Anyone under the age of 70 has been privileged to live their entire lives under her reign. For many of us it felt like the sun would never set on that extraordinary period.
But sadly history and logic will tell us that all good things must come to an end, and death as the great inevitable will bring to a close even the longest and most successful of reigns.
Although we knew this day would come, when it did it still had the power to surprise and to provoke a genuine outpouring of grief. I know that grief and reflection is being poignantly felt by our partners in Devon and Cornwall Police. Among their ranks of more than 5,000 officers, staff and volunteers not a single person will have served any other monarch.
The flags around the police estate are now flying at half mast as a gesture of the honour and respect with which she was held.
For generations of us Elizabethans the Queen was there while we were schooled, through our careers, at times of national strife and celebration. We literally did not know what life was like without her.
In the Westcountry we have a particular connection with the Royal family. I am among the many residents of Devon, Cornwall and the Isles of Scilly who has been fortunate enough to meet the Queen here, once as a child and once in the role serving our communities as Police and Crime Commissioner.
I know she had a particular affection for our proud armed forces, our cities and especially with a rural way of life that she understood and admired. It was here, while he was an 18-year-old cadet studying at Britannia Royal Naval College Dartmouth, that she met the love of her life and future husband, Prince Philip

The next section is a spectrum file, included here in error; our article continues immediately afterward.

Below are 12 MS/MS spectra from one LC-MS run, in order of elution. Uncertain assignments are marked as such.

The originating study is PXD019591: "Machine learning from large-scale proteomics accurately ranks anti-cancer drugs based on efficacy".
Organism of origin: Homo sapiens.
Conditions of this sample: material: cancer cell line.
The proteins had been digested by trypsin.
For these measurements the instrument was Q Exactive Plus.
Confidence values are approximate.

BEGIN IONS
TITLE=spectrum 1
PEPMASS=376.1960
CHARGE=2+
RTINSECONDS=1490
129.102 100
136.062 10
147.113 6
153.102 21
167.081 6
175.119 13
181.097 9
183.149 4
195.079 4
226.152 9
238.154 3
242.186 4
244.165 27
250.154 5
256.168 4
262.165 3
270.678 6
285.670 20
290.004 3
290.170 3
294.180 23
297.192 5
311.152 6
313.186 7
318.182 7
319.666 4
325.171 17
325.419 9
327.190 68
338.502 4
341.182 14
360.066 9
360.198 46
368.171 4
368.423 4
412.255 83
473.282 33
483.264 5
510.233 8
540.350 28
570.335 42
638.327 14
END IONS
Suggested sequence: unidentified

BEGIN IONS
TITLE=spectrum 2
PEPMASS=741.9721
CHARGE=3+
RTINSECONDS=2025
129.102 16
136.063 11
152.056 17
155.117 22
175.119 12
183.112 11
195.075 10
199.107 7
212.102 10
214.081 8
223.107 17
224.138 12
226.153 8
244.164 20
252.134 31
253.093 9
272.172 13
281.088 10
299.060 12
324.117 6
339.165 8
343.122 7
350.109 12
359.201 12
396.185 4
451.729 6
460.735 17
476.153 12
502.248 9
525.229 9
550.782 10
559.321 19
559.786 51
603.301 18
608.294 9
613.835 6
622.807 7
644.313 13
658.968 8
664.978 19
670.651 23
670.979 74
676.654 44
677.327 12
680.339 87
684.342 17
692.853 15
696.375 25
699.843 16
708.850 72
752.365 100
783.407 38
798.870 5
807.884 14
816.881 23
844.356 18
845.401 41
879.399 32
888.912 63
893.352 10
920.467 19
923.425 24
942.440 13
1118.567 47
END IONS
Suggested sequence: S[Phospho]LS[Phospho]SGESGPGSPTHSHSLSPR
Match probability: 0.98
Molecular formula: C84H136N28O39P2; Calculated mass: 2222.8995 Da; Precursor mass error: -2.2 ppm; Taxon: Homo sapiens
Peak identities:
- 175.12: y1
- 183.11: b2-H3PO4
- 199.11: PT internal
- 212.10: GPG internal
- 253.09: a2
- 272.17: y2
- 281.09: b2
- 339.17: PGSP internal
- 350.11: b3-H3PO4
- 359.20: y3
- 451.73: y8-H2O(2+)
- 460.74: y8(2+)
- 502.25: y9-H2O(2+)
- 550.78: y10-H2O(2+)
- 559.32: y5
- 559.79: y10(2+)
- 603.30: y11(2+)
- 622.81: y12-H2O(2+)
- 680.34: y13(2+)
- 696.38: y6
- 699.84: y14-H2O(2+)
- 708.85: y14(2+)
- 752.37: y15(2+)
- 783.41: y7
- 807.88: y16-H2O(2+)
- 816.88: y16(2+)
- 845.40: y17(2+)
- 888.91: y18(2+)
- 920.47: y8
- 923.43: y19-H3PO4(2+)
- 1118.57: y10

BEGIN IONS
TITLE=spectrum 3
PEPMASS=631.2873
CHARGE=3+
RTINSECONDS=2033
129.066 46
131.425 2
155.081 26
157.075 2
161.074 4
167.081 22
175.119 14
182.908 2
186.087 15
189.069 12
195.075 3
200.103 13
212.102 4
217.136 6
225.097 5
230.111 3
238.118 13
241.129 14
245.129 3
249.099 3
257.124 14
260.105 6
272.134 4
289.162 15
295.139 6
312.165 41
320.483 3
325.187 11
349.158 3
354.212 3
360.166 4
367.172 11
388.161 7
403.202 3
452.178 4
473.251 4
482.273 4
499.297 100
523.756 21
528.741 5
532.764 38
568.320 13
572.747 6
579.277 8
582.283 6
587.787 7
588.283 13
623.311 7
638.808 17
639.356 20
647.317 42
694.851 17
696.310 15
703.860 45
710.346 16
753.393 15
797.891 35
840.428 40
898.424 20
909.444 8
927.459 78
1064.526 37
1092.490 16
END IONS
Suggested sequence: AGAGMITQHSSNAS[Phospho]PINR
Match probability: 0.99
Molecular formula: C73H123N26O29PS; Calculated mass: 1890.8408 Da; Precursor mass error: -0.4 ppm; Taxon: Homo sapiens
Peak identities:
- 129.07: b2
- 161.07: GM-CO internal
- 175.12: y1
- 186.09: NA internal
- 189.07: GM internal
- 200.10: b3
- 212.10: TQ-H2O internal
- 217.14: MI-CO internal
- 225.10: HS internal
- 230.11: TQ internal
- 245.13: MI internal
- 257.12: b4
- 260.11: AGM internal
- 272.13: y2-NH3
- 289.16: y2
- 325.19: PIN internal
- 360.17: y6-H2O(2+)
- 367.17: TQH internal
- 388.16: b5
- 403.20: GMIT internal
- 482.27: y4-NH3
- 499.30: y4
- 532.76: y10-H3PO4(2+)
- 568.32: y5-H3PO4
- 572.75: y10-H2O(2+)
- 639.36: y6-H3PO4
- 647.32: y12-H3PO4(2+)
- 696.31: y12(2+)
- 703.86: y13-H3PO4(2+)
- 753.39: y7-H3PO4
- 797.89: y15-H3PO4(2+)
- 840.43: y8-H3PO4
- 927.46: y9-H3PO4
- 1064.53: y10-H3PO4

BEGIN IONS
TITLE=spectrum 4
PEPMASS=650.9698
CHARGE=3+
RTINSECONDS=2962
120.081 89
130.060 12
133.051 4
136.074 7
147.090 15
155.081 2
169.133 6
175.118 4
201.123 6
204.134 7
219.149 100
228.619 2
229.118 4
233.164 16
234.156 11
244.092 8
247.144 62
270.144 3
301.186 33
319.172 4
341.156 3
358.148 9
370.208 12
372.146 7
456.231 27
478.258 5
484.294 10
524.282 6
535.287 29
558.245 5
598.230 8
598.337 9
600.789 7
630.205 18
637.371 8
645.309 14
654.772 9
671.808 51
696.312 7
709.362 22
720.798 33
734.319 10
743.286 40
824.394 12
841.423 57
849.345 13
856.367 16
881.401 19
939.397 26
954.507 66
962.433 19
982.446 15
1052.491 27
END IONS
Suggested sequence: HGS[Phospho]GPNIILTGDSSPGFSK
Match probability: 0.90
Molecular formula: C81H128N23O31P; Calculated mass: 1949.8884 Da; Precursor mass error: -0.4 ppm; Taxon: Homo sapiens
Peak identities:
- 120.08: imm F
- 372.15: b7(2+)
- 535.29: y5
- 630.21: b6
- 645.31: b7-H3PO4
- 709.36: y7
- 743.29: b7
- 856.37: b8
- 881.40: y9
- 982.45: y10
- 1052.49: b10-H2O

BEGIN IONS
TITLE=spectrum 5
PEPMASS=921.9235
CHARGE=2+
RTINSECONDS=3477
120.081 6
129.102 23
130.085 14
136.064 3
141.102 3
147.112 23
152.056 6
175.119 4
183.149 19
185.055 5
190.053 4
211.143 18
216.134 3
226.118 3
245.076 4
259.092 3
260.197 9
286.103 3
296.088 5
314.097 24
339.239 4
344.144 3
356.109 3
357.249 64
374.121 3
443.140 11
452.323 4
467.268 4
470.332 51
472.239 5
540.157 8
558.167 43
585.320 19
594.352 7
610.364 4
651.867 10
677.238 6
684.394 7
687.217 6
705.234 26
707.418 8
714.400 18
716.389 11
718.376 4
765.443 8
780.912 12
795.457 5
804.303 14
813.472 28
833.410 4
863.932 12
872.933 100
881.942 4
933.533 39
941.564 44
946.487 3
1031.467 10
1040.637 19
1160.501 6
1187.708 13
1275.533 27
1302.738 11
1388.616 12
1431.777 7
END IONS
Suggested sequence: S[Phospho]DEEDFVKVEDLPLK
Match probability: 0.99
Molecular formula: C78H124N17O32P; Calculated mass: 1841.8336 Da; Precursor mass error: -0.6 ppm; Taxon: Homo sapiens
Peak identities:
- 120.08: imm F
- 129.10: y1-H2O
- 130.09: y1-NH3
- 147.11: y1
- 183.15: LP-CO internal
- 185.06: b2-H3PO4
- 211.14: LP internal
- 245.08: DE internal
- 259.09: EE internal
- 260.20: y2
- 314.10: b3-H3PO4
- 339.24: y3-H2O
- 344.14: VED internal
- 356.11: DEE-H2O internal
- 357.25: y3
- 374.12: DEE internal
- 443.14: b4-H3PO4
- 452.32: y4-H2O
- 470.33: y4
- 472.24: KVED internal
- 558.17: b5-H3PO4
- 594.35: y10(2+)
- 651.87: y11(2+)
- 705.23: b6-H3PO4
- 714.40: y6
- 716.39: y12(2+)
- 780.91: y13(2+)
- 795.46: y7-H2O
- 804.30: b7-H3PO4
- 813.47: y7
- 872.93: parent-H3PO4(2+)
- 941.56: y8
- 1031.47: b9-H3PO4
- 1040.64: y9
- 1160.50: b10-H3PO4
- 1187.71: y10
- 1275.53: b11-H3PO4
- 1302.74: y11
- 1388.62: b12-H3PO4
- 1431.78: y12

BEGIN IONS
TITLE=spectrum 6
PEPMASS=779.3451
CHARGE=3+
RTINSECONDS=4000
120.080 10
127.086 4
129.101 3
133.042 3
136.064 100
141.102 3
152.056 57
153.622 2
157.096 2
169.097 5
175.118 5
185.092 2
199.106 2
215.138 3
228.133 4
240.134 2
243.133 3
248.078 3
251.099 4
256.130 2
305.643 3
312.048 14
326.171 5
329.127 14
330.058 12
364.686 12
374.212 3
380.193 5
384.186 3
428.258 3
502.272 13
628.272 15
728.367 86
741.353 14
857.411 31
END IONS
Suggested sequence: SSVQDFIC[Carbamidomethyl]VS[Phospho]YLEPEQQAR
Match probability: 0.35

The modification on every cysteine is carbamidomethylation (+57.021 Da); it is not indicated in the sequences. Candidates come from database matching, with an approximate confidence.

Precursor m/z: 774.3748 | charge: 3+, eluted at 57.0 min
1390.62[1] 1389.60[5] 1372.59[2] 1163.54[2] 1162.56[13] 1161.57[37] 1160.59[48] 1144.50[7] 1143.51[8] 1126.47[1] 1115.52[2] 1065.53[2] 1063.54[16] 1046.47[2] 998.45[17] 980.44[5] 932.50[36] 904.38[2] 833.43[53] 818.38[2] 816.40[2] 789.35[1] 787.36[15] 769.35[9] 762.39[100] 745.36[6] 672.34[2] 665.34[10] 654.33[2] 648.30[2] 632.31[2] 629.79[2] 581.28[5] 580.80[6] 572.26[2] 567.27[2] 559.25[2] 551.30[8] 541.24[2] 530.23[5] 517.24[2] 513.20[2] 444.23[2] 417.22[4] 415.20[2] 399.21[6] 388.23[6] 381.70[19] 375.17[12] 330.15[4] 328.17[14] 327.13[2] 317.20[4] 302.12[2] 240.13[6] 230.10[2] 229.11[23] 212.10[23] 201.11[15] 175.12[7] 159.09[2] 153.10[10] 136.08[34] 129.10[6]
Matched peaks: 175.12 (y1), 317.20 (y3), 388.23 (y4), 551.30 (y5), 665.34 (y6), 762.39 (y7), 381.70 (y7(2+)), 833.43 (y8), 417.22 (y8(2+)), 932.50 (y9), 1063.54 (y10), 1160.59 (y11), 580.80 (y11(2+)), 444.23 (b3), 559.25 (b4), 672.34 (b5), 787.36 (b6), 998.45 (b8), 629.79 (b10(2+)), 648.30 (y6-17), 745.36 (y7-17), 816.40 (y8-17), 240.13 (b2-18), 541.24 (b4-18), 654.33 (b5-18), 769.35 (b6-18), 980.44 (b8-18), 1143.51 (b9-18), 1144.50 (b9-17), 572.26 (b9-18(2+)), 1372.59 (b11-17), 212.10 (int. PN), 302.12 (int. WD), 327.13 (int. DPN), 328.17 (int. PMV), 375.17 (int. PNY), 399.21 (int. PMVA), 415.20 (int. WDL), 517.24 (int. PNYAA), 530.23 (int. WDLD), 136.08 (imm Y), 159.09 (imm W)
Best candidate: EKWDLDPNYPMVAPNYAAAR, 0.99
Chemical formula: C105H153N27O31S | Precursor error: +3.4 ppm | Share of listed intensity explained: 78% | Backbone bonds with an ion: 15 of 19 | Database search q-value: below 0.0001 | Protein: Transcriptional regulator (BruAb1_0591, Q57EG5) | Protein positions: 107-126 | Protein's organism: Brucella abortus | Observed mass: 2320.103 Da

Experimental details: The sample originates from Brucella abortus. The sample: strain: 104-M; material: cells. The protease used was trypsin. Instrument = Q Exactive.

In my opinion, nowhere were her jubilees more genuinely celebrated than in our streets, nowhere did her visits receive a warmer welcome.
As I write we are in a period of mourning but even now there is already much to celebrate from the example she set to us, and many smiles as we remember everything our Queen did for us.
The pledge she swore to serve her subjects, as a 25 year old who had suddenly lost her father, was one she held sacred until the day she died. What is incredible to me is that she was working just two days before her death, welcoming in a new Prime Minister and enabling the business of Government to continue despite her failing health.
But perhaps we should not be surprised by this dedication to duty. It was forged while still a Princess as she served in the armed services while this country faced the grim prospect of a Europe run by fascists.
Her attitude to service and work was exemplified by the ‘Keep Calm and Carry On’ motto that saw this country though those dark days of the Second World War. For seven decades she provided stability and continuity through times of political upheaval, economic stress, natural disaster and armed conflict from the Middle East to the South Atlantic.
It is completely right that we should pause normal business to mourn her passing and mark the accession to the throne of King Charles III. The Devon and Cornwall Police and Crime Panel meeting that was due to welcome our new Chief Constable to Plymouth this Friday is among the events that have been postponed. The Temporary Chief Constable and I will be taking part in a series of engagements at which our communities can pay their formal respects, it is a duty I am proud and honoured to be able to carry out especially on behalf of those who may be physically unable to do so.
But I am sure that when the mourning is over the Queen would have wanted us to resume our work with the purpose, vigour, determination and good humour that were her hallmarks.
The succession of her grandson, Prince William and his wife Princess Kate to the titles of Duke and Duchess of Cornwall means our links to the Royal Family will remain strong.
And as this country faces new challenges from the environment to the energy crisis to the terrible war in Ukraine, we must redouble our efforts to create a safer and more prosperous Commonwealth under the reign of her son, King Charles III.
God save the King.